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Centre for Children and Young People

Ethical Research Involving Children

We are very proud of the distinctive contribution we make regionally, nationally and internationally in advancing the rights, wellbeing and participation of children and young people.

We also strive to continue to serve our regional community well through collaborative partnerships with government, non-government and community agencies to deliver research and program evaluation that has high relevance and impact.

In this section we showcase just one of our current projects. We encourage you to peruse our complete project profiles.

Ethical Research Involving Children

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The Centre for Children and Young People (CCYP) at Southern Cross University has been leading a 2 year international project called Ethical Research Involving Children that has culminated in the release today of a range of resources to provide clear guidance on ethical issues and concerns that can be applied in almost any research context.

Working in partnership with UNICEF's Office of Research, Childwatch International Research Network, and the University of Otago, the CCYP has undertaken research in 46 countries and consulted with over 400 members of the international research community, to develop an International Charter for Ethical Research Involving Children, a print based compendium of resources including extensive evidence-based ethical guidance on key issues researchers face, a collection of over 20 case studies from diverse contexts, and an inquiry based framework to guide ethical research involving children (aptly called 'Getting Started').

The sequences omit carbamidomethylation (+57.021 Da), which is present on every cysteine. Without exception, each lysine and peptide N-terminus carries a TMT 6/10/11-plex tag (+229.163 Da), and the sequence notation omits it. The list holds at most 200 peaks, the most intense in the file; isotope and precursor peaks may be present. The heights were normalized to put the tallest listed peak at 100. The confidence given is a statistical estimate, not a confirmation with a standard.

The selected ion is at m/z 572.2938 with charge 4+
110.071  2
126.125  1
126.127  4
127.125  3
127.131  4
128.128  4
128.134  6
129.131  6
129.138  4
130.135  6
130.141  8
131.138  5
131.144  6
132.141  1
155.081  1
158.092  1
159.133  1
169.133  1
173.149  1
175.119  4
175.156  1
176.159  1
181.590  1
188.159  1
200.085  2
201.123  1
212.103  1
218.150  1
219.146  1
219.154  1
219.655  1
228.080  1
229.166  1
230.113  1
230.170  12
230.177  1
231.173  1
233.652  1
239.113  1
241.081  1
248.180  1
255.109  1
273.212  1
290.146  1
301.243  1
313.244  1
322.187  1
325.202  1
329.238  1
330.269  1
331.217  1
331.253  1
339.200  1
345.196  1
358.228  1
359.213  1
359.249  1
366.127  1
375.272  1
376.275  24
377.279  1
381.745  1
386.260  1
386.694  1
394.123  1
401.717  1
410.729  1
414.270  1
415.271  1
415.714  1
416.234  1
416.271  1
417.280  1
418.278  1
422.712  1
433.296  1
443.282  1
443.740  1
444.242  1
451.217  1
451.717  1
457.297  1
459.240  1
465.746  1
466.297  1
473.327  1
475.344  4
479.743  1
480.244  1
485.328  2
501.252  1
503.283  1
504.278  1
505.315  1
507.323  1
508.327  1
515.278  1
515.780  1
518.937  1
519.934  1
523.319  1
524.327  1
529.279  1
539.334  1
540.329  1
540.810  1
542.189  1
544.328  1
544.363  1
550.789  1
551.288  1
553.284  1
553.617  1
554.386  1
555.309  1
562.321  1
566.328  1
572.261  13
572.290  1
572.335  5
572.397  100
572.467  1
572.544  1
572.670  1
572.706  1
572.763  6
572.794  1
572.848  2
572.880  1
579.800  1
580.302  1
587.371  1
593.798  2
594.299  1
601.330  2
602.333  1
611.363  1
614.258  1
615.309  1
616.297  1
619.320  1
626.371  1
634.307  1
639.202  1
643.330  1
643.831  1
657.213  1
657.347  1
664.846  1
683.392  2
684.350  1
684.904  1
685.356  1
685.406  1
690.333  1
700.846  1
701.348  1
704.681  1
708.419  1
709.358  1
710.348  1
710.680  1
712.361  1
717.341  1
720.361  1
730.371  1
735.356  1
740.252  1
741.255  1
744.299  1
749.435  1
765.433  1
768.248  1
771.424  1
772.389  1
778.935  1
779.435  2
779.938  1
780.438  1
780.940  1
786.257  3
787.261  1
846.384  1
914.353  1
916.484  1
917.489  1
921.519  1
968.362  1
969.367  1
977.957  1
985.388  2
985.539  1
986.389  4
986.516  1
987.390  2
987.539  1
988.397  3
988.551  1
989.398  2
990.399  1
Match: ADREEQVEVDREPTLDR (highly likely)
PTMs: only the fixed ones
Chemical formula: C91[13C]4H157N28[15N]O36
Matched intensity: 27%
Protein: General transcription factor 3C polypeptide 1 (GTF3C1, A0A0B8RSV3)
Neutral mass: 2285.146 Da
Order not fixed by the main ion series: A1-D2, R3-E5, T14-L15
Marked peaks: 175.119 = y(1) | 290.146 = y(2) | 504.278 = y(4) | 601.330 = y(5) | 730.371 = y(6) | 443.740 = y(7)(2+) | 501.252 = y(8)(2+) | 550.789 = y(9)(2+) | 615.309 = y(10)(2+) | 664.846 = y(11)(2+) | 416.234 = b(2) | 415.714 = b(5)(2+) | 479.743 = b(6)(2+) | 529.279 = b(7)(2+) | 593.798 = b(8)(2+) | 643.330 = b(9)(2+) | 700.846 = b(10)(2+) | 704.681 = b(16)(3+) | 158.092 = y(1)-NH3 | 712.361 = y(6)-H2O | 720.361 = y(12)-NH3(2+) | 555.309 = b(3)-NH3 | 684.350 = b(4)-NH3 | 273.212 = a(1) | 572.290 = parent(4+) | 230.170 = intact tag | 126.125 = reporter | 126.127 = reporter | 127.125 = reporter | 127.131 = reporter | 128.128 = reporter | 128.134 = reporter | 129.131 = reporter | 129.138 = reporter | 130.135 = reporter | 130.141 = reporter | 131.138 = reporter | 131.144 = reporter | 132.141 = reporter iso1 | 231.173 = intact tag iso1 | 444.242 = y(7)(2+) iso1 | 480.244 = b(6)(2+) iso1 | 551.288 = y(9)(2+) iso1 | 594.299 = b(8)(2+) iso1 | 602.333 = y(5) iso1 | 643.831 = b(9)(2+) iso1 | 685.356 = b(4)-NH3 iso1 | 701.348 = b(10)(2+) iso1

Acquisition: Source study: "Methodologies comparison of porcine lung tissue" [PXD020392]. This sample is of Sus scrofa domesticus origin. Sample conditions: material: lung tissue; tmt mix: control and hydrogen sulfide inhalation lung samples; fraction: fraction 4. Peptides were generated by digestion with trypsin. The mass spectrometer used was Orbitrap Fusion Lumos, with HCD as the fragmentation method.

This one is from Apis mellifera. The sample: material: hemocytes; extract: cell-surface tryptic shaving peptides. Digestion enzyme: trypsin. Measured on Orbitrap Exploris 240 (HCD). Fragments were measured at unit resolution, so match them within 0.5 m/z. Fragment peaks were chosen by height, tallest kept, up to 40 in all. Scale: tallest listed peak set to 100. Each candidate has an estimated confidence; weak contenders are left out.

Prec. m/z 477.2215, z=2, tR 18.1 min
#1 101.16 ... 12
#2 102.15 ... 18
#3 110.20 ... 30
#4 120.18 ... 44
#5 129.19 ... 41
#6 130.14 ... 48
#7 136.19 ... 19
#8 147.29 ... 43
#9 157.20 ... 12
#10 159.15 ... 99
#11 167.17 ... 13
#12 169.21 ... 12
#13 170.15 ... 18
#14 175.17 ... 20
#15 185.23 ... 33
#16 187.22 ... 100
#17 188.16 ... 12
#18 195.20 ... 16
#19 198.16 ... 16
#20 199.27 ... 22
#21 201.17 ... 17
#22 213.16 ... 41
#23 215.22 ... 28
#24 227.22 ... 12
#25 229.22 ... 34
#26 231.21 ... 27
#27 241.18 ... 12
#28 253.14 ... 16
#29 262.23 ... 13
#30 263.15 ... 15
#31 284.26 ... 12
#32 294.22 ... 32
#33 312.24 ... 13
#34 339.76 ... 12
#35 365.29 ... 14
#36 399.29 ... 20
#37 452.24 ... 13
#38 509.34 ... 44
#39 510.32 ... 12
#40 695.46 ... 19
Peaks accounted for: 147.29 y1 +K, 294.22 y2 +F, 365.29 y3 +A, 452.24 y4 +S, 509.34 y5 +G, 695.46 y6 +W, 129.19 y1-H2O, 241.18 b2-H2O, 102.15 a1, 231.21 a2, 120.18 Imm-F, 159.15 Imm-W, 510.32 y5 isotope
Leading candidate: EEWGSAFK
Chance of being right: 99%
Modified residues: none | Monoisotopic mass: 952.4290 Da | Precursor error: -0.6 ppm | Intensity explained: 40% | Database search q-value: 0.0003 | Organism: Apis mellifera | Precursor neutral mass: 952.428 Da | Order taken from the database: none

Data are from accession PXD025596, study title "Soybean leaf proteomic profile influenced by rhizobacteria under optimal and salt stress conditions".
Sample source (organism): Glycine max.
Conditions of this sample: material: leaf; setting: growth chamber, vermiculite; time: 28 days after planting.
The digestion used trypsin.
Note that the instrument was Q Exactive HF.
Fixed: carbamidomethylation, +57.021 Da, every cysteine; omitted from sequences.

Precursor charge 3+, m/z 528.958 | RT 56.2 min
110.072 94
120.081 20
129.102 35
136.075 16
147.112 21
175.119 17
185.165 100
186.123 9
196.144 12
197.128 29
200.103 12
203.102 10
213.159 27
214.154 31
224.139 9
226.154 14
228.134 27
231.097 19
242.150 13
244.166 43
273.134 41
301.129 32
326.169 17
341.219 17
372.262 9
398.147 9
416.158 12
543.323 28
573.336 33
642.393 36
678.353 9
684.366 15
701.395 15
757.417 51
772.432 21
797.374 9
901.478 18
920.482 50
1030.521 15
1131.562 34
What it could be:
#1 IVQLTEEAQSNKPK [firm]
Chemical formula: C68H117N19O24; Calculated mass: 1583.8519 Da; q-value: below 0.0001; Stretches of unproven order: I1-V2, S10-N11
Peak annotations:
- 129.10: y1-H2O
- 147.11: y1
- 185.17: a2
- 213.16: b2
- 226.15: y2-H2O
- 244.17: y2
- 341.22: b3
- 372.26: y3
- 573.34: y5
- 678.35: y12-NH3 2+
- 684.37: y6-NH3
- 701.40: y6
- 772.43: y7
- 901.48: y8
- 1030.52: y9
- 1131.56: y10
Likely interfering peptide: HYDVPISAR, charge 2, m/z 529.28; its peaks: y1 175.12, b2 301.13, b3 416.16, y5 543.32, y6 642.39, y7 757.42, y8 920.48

Professor Anne Graham, Director of the Centre for Children and Young People, said that undertaking this project was important because many researchers report feeling quite isolated in their research activities, particularly when it comes to making informed decisions about core ethical concerns, such as how to balance the protection of children while providing an opportunity for them to participate in research.

"Part of the difficulty lies in the fact there are no clear-cut answers or universal solutions to every ethical concern," said Professor Graham, "not least because the range of research contexts and issues being investigated differ so markedly." Professor Graham added that the main motivation of the Centre for Children & Young People in leading such an ambitious project extended well beyond simply ensuring researchers tick appropriate boxes to indicate they comply with ethical requirements. "This work is about ensuring the human dignity of children is respected at every stage of the research process, regardless of social, cultural or methodological context. Ultimately we must be confident that research benefits children and contributes knowledge that improves their lives". The print-based materials are complemented by a website Child Ethics specifically designed to provide a rich repository of evidence-based information, resources and links to journal articles, to guide and improve research involving children, and to provide a forum where researchers and others can share questions, ideas and resources.

For further information please contact:

Professor Anne Graham

Download summary of the project.